Just 2,000 people live on the 13-square kilometers of land in the middle of the Caribbean sea, the island of Saba. They live in the shadow of Mount Scenery, a potentially active volcano that last erupted in 1640. Since 1997, there have been a number of localized earthquakes that have led scientists to believe the volcano could erupt again. At any moment. But it’s the hurricanes that make Saba as dangerous as it is. Mother Nature is in charge on Saba. In the last 100 years, the tiny island has been hit by more hurricanes than any other island, as well 15 category 3 storms and 7 category 5s. That’s a lot of wind.


5. Ilha De Queimada Grande



Most people in Brazil have heard of Ilha de Queimada Grande. And most would never go there. The locals call it Snake Island. It’s situated about 40 miles off the coast of São Paolo. No one lives there. Apart from the snakes. The island is home to 4,000 golden lancehead vipers. Which equates to one poisonous snake for every square metre of land. One, highly dangerous, highly venomous snake for every square metre of land…If you’re bitten by a golden lancehead, you’ve got problems. The poison acts quickly. First, your body will start to swell. You’ll start vomiting. Then, your skin will start to blister and you’ll urinate blood. Inside your body, your kidneys will be failing and your intestines will be rupturing and bleeding. You’ll have a brain haemorrhage. And then you’ll die. Within an hour. Unless you can get an antidote. But because you’re 40 miles away from the mainland and any civilization, you probably can’t. The snakes are native to the island and have thrived in its subtropical heat because no other predators live there. Snakes have ruled the roost on Ilha de Queimada Grande for thousands and thousands of years.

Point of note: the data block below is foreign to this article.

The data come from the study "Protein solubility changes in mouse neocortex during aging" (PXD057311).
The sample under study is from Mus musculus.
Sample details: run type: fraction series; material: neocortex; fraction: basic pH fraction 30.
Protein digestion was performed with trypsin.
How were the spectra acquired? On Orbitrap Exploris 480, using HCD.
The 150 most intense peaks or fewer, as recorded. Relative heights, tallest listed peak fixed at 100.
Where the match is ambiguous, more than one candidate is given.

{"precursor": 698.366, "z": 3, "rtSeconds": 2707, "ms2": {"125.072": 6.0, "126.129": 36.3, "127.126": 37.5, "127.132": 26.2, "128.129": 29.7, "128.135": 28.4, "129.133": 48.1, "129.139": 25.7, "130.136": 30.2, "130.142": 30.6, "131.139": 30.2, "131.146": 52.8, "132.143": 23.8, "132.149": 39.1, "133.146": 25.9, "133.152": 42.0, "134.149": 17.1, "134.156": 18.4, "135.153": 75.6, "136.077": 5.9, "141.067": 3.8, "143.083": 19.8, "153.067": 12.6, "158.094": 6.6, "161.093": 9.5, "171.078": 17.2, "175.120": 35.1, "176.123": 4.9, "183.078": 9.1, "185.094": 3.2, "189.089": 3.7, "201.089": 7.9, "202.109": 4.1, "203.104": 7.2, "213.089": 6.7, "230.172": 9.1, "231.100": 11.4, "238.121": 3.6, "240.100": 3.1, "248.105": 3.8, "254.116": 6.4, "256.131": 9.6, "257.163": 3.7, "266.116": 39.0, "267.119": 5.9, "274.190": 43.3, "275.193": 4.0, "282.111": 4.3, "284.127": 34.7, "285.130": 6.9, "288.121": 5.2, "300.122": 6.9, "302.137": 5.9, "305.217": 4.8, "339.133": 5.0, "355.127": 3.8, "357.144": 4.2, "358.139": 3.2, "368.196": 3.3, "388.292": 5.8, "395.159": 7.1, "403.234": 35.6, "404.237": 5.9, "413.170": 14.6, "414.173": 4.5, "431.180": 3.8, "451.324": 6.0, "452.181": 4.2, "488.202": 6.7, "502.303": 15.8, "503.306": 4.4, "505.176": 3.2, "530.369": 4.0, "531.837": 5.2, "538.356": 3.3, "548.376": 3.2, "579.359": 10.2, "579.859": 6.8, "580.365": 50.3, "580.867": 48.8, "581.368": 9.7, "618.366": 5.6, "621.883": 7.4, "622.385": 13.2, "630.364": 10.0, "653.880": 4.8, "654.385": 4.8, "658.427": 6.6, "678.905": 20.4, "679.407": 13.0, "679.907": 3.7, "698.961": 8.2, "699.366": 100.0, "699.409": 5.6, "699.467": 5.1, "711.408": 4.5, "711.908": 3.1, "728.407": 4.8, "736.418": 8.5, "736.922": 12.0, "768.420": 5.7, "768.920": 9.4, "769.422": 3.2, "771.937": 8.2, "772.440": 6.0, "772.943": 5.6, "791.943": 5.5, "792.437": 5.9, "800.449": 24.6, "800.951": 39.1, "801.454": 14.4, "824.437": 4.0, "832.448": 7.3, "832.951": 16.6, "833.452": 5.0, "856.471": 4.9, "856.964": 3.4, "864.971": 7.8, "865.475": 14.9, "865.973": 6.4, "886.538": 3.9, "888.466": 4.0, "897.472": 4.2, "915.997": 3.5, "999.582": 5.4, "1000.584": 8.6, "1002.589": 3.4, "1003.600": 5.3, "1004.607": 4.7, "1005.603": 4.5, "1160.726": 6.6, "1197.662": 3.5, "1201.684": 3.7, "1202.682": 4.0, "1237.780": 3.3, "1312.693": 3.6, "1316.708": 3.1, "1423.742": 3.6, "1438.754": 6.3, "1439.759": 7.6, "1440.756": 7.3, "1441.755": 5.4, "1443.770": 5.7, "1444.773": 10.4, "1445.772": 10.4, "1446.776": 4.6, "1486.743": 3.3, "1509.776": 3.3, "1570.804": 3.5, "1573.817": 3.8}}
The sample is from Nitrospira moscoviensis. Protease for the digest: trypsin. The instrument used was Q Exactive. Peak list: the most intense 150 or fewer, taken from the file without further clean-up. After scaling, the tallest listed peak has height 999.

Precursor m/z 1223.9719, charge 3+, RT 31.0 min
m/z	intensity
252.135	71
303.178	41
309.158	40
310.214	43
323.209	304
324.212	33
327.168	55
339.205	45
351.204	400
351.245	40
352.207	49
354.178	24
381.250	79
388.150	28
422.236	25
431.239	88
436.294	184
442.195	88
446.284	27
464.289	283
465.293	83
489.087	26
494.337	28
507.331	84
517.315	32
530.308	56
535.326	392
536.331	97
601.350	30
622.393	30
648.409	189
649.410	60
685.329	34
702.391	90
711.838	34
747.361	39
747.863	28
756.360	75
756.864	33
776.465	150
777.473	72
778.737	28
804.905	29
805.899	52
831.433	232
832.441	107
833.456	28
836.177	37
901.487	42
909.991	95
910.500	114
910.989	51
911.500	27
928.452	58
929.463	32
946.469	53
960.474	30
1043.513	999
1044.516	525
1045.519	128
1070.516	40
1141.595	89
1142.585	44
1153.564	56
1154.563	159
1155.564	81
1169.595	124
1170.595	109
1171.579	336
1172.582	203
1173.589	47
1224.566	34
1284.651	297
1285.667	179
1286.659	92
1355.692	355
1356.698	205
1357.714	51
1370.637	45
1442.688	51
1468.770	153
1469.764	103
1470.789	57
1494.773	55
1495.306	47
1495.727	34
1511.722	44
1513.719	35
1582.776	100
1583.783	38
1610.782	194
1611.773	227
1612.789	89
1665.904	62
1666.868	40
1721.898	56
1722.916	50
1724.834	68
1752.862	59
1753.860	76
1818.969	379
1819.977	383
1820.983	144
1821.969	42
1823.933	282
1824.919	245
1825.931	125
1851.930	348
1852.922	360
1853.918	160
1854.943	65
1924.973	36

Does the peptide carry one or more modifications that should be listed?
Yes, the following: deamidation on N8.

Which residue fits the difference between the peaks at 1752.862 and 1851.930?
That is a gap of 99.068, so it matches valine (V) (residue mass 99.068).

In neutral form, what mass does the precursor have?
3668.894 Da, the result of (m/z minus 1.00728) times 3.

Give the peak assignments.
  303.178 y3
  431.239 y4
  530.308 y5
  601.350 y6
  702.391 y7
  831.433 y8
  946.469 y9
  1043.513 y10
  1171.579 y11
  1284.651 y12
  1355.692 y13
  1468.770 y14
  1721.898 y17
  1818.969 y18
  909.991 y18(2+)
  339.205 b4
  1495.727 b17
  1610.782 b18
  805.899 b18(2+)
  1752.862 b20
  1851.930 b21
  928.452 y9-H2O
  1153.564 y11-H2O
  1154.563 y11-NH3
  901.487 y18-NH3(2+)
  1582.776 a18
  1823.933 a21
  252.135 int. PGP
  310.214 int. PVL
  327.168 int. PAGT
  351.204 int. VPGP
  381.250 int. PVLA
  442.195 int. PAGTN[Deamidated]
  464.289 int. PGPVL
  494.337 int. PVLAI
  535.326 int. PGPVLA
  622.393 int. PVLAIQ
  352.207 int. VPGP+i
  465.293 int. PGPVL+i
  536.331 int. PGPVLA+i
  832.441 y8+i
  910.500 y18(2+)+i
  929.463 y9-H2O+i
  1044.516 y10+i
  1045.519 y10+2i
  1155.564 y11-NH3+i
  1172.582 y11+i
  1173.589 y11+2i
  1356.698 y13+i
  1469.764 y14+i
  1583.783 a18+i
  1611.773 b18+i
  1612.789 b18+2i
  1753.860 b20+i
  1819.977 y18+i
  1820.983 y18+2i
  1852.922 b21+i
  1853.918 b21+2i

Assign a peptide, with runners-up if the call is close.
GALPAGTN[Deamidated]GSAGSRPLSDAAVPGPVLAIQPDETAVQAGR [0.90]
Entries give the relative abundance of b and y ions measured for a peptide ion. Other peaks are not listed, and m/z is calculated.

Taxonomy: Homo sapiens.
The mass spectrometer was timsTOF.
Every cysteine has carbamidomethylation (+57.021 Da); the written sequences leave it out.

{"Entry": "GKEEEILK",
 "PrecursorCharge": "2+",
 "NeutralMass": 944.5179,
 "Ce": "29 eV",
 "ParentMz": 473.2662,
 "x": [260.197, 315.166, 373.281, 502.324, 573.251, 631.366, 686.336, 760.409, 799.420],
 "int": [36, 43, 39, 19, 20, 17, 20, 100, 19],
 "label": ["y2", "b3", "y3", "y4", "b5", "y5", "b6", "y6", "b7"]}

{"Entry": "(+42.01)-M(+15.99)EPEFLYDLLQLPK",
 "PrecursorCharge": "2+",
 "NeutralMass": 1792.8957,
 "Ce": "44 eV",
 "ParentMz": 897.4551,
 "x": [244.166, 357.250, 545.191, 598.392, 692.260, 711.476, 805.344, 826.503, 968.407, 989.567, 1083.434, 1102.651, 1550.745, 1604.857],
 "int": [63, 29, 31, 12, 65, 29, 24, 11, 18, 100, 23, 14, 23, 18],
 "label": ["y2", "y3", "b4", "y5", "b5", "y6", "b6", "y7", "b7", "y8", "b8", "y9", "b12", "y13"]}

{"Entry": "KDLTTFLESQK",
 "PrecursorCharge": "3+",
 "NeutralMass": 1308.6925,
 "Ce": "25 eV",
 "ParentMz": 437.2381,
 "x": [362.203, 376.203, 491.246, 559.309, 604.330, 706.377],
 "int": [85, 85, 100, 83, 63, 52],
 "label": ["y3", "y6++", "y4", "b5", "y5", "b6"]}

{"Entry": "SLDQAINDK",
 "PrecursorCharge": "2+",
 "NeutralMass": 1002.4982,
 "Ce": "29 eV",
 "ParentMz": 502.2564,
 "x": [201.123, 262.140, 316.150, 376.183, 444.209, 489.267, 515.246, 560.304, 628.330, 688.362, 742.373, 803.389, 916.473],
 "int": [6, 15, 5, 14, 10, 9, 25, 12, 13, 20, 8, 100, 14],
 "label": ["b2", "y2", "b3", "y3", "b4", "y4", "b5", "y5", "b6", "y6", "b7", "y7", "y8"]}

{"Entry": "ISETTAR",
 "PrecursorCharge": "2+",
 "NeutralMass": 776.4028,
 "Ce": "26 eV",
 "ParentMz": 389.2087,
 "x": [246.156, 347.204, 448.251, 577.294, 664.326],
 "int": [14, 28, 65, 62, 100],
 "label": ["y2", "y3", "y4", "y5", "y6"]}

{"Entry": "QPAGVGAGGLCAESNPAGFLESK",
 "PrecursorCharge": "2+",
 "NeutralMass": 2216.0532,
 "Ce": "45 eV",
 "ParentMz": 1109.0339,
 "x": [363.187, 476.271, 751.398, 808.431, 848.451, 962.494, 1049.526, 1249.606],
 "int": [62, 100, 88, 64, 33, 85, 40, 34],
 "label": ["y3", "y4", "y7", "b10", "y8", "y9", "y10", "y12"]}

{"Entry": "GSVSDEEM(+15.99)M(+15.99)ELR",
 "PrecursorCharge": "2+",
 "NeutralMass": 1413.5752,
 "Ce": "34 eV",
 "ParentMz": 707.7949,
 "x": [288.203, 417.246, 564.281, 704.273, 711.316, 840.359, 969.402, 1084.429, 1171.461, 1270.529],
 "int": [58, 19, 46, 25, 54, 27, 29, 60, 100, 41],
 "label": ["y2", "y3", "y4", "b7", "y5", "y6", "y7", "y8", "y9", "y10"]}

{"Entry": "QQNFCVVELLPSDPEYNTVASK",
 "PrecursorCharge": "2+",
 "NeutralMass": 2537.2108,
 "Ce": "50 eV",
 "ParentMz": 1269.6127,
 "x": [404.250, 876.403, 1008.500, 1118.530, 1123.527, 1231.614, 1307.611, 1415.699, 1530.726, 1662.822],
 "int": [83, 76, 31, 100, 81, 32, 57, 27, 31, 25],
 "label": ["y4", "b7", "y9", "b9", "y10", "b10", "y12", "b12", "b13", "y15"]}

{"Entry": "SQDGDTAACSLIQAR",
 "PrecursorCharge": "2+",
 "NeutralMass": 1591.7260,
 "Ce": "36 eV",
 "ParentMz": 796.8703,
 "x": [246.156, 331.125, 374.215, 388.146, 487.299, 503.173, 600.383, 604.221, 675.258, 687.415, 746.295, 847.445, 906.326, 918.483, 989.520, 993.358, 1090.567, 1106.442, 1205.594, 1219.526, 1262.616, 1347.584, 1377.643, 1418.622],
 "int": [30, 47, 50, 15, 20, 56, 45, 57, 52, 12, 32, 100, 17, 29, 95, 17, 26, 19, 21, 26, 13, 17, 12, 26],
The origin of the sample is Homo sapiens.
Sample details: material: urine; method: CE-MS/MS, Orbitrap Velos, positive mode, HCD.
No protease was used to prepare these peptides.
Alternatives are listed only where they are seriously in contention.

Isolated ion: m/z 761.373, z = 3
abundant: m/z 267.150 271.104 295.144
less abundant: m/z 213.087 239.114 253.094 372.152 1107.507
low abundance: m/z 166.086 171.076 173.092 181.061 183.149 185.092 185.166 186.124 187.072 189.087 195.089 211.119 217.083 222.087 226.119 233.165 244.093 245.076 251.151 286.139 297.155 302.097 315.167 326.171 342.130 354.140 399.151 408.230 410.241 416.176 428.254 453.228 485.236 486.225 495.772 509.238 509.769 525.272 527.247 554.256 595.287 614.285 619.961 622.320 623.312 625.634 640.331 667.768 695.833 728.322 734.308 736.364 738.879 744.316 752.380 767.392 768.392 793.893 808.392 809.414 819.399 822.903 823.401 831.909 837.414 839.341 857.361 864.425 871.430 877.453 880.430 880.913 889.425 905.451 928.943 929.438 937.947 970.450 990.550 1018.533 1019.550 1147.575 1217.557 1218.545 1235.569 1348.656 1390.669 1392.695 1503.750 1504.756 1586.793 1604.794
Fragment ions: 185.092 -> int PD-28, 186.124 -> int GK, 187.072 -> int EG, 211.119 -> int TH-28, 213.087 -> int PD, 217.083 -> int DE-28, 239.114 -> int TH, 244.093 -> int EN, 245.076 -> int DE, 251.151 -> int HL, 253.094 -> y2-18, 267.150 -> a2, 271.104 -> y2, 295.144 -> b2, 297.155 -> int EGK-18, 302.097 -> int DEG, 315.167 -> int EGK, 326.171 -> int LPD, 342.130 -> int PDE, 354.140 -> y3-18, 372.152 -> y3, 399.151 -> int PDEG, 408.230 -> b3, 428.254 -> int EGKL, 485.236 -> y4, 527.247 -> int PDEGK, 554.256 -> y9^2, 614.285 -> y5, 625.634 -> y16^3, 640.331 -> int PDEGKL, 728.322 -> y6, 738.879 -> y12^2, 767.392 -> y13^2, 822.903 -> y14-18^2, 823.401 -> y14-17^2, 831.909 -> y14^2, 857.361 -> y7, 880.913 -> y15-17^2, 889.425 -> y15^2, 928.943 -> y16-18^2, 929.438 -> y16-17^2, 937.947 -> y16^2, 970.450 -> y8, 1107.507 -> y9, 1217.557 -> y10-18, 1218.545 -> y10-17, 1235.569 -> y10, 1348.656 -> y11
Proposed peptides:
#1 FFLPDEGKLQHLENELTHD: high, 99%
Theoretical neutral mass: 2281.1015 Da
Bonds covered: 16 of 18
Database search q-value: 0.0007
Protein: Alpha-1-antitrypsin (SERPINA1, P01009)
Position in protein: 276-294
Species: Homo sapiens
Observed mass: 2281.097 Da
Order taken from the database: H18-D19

6. Izu Islands



Not one, but a chain of 12 islands south of Tokyo and mainland Japan. People live on nine of those islands. They go to work in shops and offices. They go to school. They go out to the cinema, restaurants, bars. They lead normal lives. Except for one thing. Every time they step outside, they have to wear a gas mask. Without them, they’d die. All because of the huge amount of volcanic activity in the area. The most famous of the local volcanoes is Myojin-sho. It’s under the sea, but when it erupted in 1952, it was the biggest eruption ever recorded. It went for it again in 2000. Myojin-sho isn’t the only one. There are 17 volcanoes on and around the small islands. And each of them spews poisonous sulphur into the atmosphere. Constantly. It’s the highest concentration of sulphur anywhere on the planet. Breathe sulphur and your respiratory system will start to blister. Your oesophagus and lungs will start to burn, and before long, you won’t be able to breathe at all. So you might ask yourself why anyone would choose to live on the Izu Islands. Well, the inhabitants are paid to live there. They’re taking part in scientific research to see what happens to people who spend their lives wearing gas masks and breathing trace amounts of sulphur.